Tax planning

Should you invest in tax planning before the of the tax year?

At this time of year we are often asked, should I invest in tax planning?   Most of us would rather avoid the word “tax” completely and yet tax planning offers a unique opportunity to reduce the amount of tax that you pay and makes a positive contribution to your efforts to outpace the current economic downturn and emerge financially more secure.

This blog post sketches out some of the tax planning opportunities for individuals and businesses to save tax, more importantly, it also sets out the case for investing in an appropriate level of tax planning advice; for you or your business.

Let’s start with what our tax planning services do not offer!

We are all entitled to use the present tax legislation to minimise our tax payments. What we are not entitled to do is evade tax by adopting strategies that stretch the credibility of laws set by parliament beyond those originally intended.

Penalties for engaging in tax schemes that would be challenged by HMRC as tax evasion can be punitive and in some cases are treated as fraud.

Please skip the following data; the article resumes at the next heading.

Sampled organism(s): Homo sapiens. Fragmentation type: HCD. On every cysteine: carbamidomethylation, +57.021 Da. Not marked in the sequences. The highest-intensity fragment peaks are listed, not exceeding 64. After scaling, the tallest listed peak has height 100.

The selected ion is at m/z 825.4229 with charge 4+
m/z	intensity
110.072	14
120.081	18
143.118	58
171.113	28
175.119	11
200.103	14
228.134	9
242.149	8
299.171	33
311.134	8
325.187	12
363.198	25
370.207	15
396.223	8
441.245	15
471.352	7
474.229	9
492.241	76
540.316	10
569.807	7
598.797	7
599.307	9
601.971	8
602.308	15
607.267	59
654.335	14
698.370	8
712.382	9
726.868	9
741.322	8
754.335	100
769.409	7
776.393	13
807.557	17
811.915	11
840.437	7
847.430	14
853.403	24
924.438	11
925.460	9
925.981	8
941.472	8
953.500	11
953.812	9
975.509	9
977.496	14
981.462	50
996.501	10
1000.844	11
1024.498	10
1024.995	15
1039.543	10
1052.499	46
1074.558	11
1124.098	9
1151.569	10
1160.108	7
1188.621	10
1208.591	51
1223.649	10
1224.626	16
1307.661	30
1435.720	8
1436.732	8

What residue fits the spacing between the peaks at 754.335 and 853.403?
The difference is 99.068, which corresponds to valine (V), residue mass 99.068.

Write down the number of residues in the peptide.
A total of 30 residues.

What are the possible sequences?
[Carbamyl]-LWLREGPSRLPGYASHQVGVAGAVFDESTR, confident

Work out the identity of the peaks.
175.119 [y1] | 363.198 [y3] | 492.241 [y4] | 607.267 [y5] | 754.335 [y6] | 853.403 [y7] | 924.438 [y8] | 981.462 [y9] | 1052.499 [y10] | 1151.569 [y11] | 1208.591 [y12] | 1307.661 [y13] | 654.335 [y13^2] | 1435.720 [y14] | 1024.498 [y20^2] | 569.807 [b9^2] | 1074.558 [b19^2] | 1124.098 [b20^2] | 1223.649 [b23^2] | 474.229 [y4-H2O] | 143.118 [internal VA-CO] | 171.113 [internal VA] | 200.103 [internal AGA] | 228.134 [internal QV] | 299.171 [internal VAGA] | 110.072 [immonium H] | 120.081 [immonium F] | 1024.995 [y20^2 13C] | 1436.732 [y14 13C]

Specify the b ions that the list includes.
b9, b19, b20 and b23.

So, what does tax planning achieve?

Tax planning achieves two major outcomes:
• It reveals one-off tax saving opportunities, but it also reveals ongoing tax savings; savings that you will reap for many years with no further investment in professional advice.

• Without straying into tax evasion, tax planning will also ensure you pay the minimum tax applicable to your circumstances, and no more…

HMRC are tax collectors. They are obliged to publish details of any tax savings options open to you, but under no obligation to tell you. A review of your personal and business circumstances is required to achieve this, and this is what tax planning advice will provide.

In the following three sections we outline some of the areas that we could cover as part of an annual tax planning review. However, these are just the tip of the tax planning iceberg.

Much will depend on consideration of your personal and business circumstances.

Personal tax planning objectives

• Take advantage of all allowances and reliefs to which you are entitled.
• Direct your income into tax-free forms – for example, tax-free benefits in kind.
• Advising on the tax benefits of certain investment opportunities; the Enterprise Investment Scheme for example.
• Consider pension payments as a way to reduce taxes, particularly higher rates of income tax as well as providing for income when you retire.
• Share income producing assets with family members.
• Consider use of companies to shelter income from higher rates of income tax.

Company tax planning objectives

• Choosing the best tax structure for your company if incorporating a self-employed business.
• Maximise tax relief for investment in new or used vehicles, plant or other equipment.
• Formulating the best mix of profit extraction choices: salary, dividends, pension contributions, rents, or interest.
• Choosing the best tax strategy when you dispose of your business.


• Deciding when to register or deregister.